Though McIlroy will be trying to complete the career Grand Slam at Augusta National come April, he talked more about the Ryder Cup than he did any of the game’s major championships.

When asked a follow-up about the American team’s resurgence after a task-force overhaul and the injection of young, new star power, McIlroy nearly started breaking down the matchup. He talked about the young Americans and how good they are.

“Yeah, the Americans have been, obviously, very buoyant about their chances and whatever, but it’s never as easy as that. ... The Ryder Cup’s always close,” McIlroy said. “I think we’ll have a great team, and it definitely won’t be as easy as they think it’s going to be.”



McIlroy may have been talking about Alan Shipnuck’s bold prediction after the American Presidents Cup rout last fall.

Or similar assertions from TV analysts.

“The Ryder Cup is dead – you just don’t know it yet,” Shipnuck wrote. “One of the greatest events in sport is on the verge of irrelevancy. The young, talented, hungry golfers from the United States, benefitting from the cohesive leadership of the Task Force era, are going to roll to victory in 2018 in Paris.”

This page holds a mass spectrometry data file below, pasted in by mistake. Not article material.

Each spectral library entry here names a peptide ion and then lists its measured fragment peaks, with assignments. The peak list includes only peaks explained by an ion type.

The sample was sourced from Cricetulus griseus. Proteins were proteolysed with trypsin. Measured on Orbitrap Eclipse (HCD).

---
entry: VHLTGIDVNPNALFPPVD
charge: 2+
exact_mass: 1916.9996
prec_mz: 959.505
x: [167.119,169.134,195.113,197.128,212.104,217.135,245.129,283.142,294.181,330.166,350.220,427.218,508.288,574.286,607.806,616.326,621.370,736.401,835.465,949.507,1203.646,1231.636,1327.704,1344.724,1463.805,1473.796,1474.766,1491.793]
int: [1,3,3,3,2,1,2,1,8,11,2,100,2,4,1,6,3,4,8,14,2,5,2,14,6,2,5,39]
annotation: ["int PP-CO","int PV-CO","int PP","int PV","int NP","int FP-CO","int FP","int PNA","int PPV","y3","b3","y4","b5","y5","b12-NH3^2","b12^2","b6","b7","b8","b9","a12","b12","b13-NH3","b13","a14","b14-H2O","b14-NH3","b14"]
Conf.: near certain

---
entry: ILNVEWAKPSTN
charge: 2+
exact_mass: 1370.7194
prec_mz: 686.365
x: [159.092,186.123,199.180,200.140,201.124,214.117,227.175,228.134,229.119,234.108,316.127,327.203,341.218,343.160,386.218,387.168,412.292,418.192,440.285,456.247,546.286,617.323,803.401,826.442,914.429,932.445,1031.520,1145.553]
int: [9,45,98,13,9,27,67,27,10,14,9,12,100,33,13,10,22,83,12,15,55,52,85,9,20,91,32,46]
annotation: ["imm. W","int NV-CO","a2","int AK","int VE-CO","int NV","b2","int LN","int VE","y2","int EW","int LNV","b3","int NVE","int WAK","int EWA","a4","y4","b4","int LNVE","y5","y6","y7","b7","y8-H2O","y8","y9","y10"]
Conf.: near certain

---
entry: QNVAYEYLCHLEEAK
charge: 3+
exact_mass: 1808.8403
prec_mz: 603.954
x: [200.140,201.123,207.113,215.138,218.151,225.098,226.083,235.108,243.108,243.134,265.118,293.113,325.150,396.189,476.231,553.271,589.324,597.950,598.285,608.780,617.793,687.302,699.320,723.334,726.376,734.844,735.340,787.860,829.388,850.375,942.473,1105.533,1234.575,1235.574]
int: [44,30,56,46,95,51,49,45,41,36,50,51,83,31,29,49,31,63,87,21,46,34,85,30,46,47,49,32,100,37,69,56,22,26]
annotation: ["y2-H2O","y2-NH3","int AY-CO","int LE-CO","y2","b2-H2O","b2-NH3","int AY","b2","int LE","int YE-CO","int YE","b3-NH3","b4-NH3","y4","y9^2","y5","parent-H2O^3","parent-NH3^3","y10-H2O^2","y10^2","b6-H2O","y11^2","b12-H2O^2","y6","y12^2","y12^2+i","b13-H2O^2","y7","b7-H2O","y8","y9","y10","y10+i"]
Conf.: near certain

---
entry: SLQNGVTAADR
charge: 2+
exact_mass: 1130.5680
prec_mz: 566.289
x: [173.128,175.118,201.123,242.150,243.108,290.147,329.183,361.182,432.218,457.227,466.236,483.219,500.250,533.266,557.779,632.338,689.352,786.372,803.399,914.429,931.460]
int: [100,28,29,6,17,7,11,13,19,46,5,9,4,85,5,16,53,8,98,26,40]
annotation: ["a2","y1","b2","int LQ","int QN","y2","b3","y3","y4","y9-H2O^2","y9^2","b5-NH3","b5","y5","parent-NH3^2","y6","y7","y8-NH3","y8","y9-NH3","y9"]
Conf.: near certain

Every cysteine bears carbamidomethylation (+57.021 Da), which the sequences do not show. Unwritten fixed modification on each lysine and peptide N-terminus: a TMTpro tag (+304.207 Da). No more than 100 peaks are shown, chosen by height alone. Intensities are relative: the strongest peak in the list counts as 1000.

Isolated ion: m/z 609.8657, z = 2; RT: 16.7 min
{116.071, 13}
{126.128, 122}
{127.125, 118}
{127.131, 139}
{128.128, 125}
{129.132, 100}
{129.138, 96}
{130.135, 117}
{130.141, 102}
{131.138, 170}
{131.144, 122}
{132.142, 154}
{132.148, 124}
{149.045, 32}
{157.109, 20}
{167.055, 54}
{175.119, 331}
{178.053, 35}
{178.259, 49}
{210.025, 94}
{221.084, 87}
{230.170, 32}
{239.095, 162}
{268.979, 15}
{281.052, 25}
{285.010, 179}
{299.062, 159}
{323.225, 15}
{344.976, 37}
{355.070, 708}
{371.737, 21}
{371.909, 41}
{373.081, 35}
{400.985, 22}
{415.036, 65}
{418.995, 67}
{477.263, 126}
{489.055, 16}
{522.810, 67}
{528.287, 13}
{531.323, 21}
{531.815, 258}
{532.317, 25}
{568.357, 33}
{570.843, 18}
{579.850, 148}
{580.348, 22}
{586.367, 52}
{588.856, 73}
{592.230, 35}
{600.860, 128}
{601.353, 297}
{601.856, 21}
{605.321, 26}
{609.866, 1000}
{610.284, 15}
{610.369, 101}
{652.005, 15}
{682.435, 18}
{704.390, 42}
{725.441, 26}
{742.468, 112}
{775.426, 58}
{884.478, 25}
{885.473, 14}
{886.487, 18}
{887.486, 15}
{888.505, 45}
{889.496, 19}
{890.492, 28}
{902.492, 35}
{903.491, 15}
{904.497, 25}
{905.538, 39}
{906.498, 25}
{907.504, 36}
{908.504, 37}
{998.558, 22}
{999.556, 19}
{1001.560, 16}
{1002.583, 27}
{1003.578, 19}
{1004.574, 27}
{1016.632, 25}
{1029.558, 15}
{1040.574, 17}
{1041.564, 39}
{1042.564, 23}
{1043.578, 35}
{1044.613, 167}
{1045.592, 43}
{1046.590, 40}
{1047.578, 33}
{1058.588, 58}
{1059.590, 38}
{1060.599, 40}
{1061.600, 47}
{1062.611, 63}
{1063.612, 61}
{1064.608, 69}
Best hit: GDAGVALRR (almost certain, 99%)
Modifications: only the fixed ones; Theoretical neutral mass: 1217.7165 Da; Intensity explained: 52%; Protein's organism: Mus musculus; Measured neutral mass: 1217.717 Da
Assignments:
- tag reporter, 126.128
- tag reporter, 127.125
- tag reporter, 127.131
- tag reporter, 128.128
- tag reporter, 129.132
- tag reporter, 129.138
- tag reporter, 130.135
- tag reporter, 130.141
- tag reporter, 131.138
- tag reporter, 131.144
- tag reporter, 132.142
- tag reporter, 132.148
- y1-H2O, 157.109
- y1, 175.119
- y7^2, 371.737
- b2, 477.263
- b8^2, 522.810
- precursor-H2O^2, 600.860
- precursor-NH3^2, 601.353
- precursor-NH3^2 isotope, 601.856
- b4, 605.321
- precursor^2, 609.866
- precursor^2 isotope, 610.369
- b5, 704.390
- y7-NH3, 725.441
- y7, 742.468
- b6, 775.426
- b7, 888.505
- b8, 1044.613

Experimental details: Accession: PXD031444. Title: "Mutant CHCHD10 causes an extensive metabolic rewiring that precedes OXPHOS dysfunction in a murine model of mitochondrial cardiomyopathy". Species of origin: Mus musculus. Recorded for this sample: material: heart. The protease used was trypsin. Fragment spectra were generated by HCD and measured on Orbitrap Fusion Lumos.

European Ryder Cup captain Thomas Bjorn won’t find words that will motivate the Euros more than that as he watches his prospective players jockey to make the team.

And, boy, did they jockey last weekend.

The Euros dominated across the planet, not that they did it with the Ryder Cup as some rallying cry, because they didn’t. But it was a heck of an encouraging start to the year for Bjorn to witness.

Spain’s Jon Rahm won the CareerBuilder Challenge on the PGA Tour, England’s Tommy Fleetwood started the week at Abu Dhabi paired with American and world No. 1 Dustin Johnson and won the European Tour event, and Spain’s Sergio Garcia won the Singapore Open in a rout on the Asian Tour.

And McIlroy looked close to being in midseason form, tying for third in his first start in three months.

Yes, it’s only January, and the Ryder Cup is still a long way off, with so much still to unfold, but you got an early sense from McIlroy how much defending European turf will mean to him and the Euros in Paris in September.